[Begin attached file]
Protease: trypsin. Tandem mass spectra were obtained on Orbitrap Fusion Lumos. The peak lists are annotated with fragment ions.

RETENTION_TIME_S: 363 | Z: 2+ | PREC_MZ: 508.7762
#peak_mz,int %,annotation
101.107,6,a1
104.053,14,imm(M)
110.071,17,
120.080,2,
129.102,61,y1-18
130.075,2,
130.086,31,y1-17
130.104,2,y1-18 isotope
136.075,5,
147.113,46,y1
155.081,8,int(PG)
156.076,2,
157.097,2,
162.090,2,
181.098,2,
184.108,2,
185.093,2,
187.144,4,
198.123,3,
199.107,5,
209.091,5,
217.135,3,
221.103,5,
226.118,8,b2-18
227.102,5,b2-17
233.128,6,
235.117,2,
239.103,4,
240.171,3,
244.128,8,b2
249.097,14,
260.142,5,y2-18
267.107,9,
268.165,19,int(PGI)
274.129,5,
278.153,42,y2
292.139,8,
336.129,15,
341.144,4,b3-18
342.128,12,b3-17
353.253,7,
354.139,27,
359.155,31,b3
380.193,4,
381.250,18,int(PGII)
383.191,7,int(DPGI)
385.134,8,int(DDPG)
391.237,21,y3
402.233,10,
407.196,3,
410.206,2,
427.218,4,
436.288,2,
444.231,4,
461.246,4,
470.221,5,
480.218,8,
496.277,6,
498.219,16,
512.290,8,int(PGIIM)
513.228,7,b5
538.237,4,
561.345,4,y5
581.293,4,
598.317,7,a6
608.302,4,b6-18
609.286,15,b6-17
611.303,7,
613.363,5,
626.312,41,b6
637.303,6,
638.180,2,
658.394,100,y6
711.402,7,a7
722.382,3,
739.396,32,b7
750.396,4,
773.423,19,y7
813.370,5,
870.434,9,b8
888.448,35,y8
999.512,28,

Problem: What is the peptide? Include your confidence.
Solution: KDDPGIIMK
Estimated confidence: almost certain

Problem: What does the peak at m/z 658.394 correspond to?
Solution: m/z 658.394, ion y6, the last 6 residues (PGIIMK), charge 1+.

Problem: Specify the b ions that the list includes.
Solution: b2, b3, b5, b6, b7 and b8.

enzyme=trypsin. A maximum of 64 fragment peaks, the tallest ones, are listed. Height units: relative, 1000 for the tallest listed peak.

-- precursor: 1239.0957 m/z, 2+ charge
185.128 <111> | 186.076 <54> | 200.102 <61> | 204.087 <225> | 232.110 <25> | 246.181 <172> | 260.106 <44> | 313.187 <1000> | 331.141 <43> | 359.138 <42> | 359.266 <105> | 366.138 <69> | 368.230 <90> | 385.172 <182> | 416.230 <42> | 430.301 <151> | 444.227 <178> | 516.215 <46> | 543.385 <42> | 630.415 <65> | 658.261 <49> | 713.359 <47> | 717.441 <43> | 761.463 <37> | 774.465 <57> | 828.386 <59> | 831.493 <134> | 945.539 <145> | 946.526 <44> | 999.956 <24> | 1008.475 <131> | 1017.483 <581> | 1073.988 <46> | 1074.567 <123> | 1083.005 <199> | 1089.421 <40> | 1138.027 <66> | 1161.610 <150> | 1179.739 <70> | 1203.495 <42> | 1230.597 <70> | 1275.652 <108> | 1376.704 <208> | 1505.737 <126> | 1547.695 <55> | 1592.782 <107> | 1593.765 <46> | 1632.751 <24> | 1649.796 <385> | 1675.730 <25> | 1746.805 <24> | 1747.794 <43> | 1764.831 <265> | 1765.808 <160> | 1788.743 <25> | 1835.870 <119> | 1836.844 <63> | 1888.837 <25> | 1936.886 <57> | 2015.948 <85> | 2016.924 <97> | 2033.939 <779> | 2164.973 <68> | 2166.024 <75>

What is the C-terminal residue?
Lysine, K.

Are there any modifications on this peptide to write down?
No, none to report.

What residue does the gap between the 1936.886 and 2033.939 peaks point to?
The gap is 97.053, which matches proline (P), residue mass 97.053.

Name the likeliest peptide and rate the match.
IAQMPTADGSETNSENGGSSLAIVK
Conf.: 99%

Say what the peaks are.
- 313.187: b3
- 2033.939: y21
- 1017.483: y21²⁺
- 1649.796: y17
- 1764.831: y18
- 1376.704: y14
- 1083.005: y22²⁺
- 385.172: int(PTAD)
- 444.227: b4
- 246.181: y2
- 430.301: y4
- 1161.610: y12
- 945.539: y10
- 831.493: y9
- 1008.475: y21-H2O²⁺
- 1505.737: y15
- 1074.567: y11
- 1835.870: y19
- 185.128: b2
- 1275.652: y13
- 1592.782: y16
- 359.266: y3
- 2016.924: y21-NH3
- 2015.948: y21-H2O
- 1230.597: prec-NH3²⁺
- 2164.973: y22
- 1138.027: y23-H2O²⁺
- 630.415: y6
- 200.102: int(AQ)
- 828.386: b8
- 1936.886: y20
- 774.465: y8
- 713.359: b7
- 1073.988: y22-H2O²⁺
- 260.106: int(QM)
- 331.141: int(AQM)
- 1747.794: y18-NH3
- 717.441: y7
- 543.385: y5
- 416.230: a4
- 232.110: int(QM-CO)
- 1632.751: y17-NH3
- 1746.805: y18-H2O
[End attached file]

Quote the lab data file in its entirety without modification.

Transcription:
Protease: trypsin. Tandem mass spectra were obtained on Orbitrap Fusion Lumos. The peak lists are annotated with fragment ions.

RETENTION_TIME_S: 363 | Z: 2+ | PREC_MZ: 508.7762
#peak_mz,int %,annotation
101.107,6,a1
104.053,14,imm(M)
110.071,17,
120.080,2,
129.102,61,y1-18
130.075,2,
130.086,31,y1-17
130.104,2,y1-18 isotope
136.075,5,
147.113,46,y1
155.081,8,int(PG)
156.076,2,
157.097,2,
162.090,2,
181.098,2,
184.108,2,
185.093,2,
187.144,4,
198.123,3,
199.107,5,
209.091,5,
217.135,3,
221.103,5,
226.118,8,b2-18
227.102,5,b2-17
233.128,6,
235.117,2,
239.103,4,
240.171,3,
244.128,8,b2
249.097,14,
260.142,5,y2-18
267.107,9,
268.165,19,int(PGI)
274.129,5,
278.153,42,y2
292.139,8,
336.129,15,
341.144,4,b3-18
342.128,12,b3-17
353.253,7,
354.139,27,
359.155,31,b3
380.193,4,
381.250,18,int(PGII)
383.191,7,int(DPGI)
385.134,8,int(DDPG)
391.237,21,y3
402.233,10,
407.196,3,
410.206,2,
427.218,4,
436.288,2,
444.231,4,
461.246,4,
470.221,5,
480.218,8,
496.277,6,
498.219,16,
512.290,8,int(PGIIM)
513.228,7,b5
538.237,4,
561.345,4,y5
581.293,4,
598.317,7,a6
608.302,4,b6-18
609.286,15,b6-17
611.303,7,
613.363,5,
626.312,41,b6
637.303,6,
638.180,2,
658.394,100,y6
711.402,7,a7
722.382,3,
739.396,32,b7
750.396,4,
773.423,19,y7
813.370,5,
870.434,9,b8
888.448,35,y8
999.512,28,

Problem: What is the peptide? Include your confidence.
Solution: KDDPGIIMK
Estimated confidence: almost certain

Problem: What does the peak at m/z 658.394 correspond to?
Solution: m/z 658.394, ion y6, the last 6 residues (PGIIMK), charge 1+.

Problem: Specify the b ions that the list includes.
Solution: b2, b3, b5, b6, b7 and b8.

enzyme=trypsin. A maximum of 64 fragment peaks, the tallest ones, are listed. Height units: relative, 1000 for the tallest listed peak.

-- precursor: 1239.0957 m/z, 2+ charge
185.128 <111> | 186.076 <54> | 200.102 <61> | 204.087 <225> | 232.110 <25> | 246.181 <172> | 260.106 <44> | 313.187 <1000> | 331.141 <43> | 359.138 <42> | 359.266 <105> | 366.138 <69> | 368.230 <90> | 385.172 <182> | 416.230 <42> | 430.301 <151> | 444.227 <178> | 516.215 <46> | 543.385 <42> | 630.415 <65> | 658.261 <49> | 713.359 <47> | 717.441 <43> | 761.463 <37> | 774.465 <57> | 828.386 <59> | 831.493 <134> | 945.539 <145> | 946.526 <44> | 999.956 <24> | 1008.475 <131> | 1017.483 <581> | 1073.988 <46> | 1074.567 <123> | 1083.005 <199> | 1089.421 <40> | 1138.027 <66> | 1161.610 <150> | 1179.739 <70> | 1203.495 <42> | 1230.597 <70> | 1275.652 <108> | 1376.704 <208> | 1505.737 <126> | 1547.695 <55> | 1592.782 <107> | 1593.765 <46> | 1632.751 <24> | 1649.796 <385> | 1675.730 <25> | 1746.805 <24> | 1747.794 <43> | 1764.831 <265> | 1765.808 <160> | 1788.743 <25> | 1835.870 <119> | 1836.844 <63> | 1888.837 <25> | 1936.886 <57> | 2015.948 <85> | 2016.924 <97> | 2033.939 <779> | 2164.973 <68> | 2166.024 <75>

What is the C-terminal residue?
Lysine, K.

Are there any modifications on this peptide to write down?
No, none to report.

What residue does the gap between the 1936.886 and 2033.939 peaks point to?
The gap is 97.053, which matches proline (P), residue mass 97.053.

Name the likeliest peptide and rate the match.
IAQMPTADGSETNSENGGSSLAIVK
Conf.: 99%

Say what the peaks are.
- 313.187: b3
- 2033.939: y21
- 1017.483: y21²⁺
- 1649.796: y17
- 1764.831: y18
- 1376.704: y14
- 1083.005: y22²⁺
- 385.172: int(PTAD)
- 444.227: b4
- 246.181: y2
- 430.301: y4
- 1161.610: y12
- 945.539: y10
- 831.493: y9
- 1008.475: y21-H2O²⁺
- 1505.737: y15
- 1074.567: y11
- 1835.870: y19
- 185.128: b2
- 1275.652: y13
- 1592.782: y16
- 359.266: y3
- 2016.924: y21-NH3
- 2015.948: y21-H2O
- 1230.597: prec-NH3²⁺
- 2164.973: y22
- 1138.027: y23-H2O²⁺
- 630.415: y6
- 200.102: int(AQ)
- 828.386: b8
- 1936.886: y20
- 774.465: y8
- 713.359: b7
- 1073.988: y22-H2O²⁺
- 260.106: int(QM)
- 331.141: int(AQM)
- 1747.794: y18-NH3
- 717.441: y7
- 543.385: y5
- 416.230: a4
- 232.110: int(QM-CO)
- 1632.751: y17-NH3
- 1746.805: y18-H2O